Looking at the official data that is provided to us, there is a substantial disparity between the contagion data in China and of the rest of the world. Why? Let’s try to look deeper into these aspects.
We take into account that the data from China is related to a consistent number of cases, therefore, if the data is real, it is statistically significant. As of February 10, about 6,100 critically ill patients and 730 deaths were reported out of approximately 35,000 infected. That is, 20% of the infected are critical and 2% of the infected have died.
If we analyze the data received from the rest of the world on February 10, there were approximately 360 infections, with 5 critically ill and 2 deceased patients (1 in the Philippines, 1 in Hong Kong). In this case, the percentage of critically ill patients is 1.3%, and that of deaths is 0.5%. This is significantly different from the data recorded in China.
However, if the number of infected is too low to statistically compare deaths in China and those from the rest of the world, the number of infected people in the world is sufficient to detect a statistically significant difference in the number of critically ill patients: out of a number of 360 infected, we would expect 20% of critically ill also in the rest of the world, or about 70 critically ill patients. Instead, critical patients are far fewer than we expected when compared to the data in China.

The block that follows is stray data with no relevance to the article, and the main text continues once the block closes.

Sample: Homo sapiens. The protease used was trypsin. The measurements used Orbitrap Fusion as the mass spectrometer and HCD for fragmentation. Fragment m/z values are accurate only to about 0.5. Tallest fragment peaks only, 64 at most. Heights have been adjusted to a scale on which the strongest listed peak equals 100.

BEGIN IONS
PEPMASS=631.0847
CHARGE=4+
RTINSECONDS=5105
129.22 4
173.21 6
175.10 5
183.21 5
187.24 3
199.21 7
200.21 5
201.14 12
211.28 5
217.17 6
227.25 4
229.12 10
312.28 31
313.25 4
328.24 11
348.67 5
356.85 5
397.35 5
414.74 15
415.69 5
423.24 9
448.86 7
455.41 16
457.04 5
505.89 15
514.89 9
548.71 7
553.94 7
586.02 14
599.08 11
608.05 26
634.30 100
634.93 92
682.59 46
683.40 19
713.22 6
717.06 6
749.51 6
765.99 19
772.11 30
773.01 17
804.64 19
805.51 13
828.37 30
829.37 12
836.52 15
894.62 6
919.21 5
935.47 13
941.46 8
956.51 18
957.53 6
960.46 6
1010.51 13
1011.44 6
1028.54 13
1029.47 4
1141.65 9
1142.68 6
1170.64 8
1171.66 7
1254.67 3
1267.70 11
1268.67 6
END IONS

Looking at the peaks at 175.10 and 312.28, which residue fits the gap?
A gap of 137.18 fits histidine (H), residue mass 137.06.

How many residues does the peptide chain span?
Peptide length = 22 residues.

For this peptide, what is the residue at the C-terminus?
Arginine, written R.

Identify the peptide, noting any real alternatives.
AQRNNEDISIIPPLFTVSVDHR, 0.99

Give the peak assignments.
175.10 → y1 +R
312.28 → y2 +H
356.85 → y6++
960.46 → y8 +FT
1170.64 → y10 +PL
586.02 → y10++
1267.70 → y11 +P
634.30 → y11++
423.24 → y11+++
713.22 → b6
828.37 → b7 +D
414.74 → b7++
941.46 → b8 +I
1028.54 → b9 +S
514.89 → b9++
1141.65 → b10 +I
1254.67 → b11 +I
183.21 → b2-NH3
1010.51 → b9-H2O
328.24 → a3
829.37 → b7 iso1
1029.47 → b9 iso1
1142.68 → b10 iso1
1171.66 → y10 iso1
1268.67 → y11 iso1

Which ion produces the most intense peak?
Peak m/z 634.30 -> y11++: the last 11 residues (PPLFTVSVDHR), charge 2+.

What is the significance of this difference?
There are several possible reasons, let’s assume some of them below.
First of all, it is necessary to dwell on the definition of a “critical patient”. Normally a critical patient in medicine is defined as a person who presents an unstable picture of vital parameters, which identify him as “at risk” of death.
Hypothesis 1: Critical patients from the rest of the world are few because the infection has just started and it still takes a few days for a virus to make a person “critical”: about 7 days on average for incubation, another 7-10 days to pass from symptomatic to critical phase, 17 total days from infection to the “critical” stage.
Hypothesis 2: More critical patients in China die because they are more in number and cannot access the top of care. This may be due to a low number of people in service in each hospital. If hospitals fill up, resources decrease and each critical patient cannot be given top care.
Hypothesis 3: In China, “cases” are counted slightly differently from the rest of the world. If we consider a “case” as only the symptomatic patient and not the one presenting the virus, it is natural that the number of critically ill patients, and therefore of deaths, out of the total is higher when the infected base is lower.
Whatever the most likely hypothesis is, the situation remains evolving, and the data, day by day, helps us form an increasingly precise picture of the situation. As always, we will update you accordingly.
Marco De Nardin M.D.